KAPALUA, Hawaii — Dustin Johnson anguishes over past errors the way a shark regrets his last meal.
That was reaffirmed Sunday in the Sentry Tournament of Champions when the No. 1 player in the world expunged the memory of his improbable collapse in his last official start—when he relinquished a six-stroke lead at the WGC-HSBC Champions in late October—with a runaway victory that was as much about pride as it was pugilism.
Johnson smashed his way around the Plantation Course at Kapalua on a day of intermittent showers to shoot an eight-under-par 65, the low round of the tournament, and turn a two-stroke lead after 54 holes into an eight-stroke frolic on the giant windswept ballpark. The signature stroke to his second win at Kapalua and 17th in his career on the PGA Tour was the tee shot he incinerated on the 433-yard par-4 12th hole. His ball covered all but four inches of it, expiring that short of an ace.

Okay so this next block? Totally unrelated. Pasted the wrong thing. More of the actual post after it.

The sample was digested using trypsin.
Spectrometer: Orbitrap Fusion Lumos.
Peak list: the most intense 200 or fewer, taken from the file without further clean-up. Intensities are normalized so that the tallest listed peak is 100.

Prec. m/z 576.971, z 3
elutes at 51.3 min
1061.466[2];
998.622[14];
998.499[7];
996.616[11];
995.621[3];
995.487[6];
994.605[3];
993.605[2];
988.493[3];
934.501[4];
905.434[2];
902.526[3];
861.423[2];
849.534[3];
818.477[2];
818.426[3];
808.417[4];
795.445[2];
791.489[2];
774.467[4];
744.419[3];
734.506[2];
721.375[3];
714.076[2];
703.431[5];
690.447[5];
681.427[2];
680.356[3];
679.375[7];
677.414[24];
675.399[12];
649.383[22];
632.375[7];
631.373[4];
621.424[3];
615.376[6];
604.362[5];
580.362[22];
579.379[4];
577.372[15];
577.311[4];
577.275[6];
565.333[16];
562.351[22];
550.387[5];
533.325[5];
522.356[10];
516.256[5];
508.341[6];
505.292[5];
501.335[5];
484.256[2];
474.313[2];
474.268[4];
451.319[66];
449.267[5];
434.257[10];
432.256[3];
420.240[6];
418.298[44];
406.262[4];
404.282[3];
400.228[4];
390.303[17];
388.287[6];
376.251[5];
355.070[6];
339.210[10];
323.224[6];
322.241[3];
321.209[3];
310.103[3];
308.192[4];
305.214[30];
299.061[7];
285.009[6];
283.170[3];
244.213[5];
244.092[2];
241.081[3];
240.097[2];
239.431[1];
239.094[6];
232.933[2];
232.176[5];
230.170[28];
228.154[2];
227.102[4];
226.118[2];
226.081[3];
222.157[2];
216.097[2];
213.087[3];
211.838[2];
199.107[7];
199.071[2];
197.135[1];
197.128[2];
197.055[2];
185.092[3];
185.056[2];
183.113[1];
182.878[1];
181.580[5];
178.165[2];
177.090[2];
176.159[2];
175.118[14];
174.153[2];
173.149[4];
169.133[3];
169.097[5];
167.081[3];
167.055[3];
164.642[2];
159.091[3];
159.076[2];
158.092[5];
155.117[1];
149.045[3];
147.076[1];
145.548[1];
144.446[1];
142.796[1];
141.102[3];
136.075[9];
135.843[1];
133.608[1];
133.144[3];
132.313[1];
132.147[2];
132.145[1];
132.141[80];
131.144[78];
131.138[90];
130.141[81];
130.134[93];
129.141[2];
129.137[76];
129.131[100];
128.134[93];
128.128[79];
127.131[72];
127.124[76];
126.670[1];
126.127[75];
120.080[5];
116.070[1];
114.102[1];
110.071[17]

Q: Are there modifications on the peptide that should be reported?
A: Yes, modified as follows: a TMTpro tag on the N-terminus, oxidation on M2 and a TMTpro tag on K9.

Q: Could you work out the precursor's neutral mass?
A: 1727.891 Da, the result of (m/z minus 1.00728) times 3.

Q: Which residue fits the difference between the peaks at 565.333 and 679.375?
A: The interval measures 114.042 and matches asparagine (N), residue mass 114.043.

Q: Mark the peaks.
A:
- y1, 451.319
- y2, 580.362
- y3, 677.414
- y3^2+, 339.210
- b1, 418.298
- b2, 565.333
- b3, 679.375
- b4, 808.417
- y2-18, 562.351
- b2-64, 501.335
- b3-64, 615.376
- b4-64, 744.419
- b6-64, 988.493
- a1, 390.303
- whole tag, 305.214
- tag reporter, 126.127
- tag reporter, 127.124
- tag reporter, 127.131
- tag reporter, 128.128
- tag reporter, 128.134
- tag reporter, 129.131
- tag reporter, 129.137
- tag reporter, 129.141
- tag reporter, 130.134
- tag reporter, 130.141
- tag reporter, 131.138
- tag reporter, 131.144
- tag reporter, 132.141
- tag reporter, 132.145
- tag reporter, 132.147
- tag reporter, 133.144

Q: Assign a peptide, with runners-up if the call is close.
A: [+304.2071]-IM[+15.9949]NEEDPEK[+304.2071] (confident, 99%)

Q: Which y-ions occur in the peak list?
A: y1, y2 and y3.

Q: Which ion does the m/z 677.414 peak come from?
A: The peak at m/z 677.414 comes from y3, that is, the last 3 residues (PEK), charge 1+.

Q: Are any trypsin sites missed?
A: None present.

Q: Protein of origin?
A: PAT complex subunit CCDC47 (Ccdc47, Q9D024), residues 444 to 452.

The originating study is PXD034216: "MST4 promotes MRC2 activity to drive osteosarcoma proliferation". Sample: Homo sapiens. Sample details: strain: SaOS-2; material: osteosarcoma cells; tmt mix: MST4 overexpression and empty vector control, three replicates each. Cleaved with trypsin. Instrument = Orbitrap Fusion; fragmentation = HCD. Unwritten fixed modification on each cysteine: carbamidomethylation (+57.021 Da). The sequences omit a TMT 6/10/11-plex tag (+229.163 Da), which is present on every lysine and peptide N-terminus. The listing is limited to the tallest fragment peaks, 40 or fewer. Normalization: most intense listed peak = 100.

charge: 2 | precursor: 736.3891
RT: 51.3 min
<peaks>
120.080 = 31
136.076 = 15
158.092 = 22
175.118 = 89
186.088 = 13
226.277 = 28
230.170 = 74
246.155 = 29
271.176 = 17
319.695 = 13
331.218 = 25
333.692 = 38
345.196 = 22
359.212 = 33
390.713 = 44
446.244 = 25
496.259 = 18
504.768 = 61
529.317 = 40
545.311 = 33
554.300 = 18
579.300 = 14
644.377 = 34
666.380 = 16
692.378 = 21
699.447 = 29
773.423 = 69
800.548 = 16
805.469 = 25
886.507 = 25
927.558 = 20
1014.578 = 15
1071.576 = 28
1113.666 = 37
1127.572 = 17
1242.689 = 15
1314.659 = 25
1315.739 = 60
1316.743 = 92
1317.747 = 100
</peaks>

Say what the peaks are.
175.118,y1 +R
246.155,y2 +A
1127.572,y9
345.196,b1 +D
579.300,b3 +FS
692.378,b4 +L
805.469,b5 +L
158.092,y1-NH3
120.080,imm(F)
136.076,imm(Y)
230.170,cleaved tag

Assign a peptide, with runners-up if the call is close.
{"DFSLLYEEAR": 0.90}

“I hit it a little thin,” Johnson said jokingly. “No, I hit it perfect.”
He did that a lot.
Johnson, who also won the weather-shortened 54-hole contest here in 2013, finished at 24-under 268 and tied the second-largest margin of victory; only David Duval won by more in 1999 when the bulge was nine shots. Jon Rahm, with a 69, was DJ’s nearest contender at 276.
Few could envision, including Johnson, that he could surrender the seemingly insurmountable 54-hole lead he squandered in Shanghai. A final-round 77 at Sheshan International Golf Club opened the door for Justin Rose, with a 67, to snatch away the title. The lithe South Carolina slugger hadn’t thought of the collapse until the media reminded him of it on Saturday as he staked himself to a two-stroke lead over Brian Harman. All he was willing to share was the new irons he had put in his bag that week weren’t invited on the flight home.
That is his way. Forget and forget.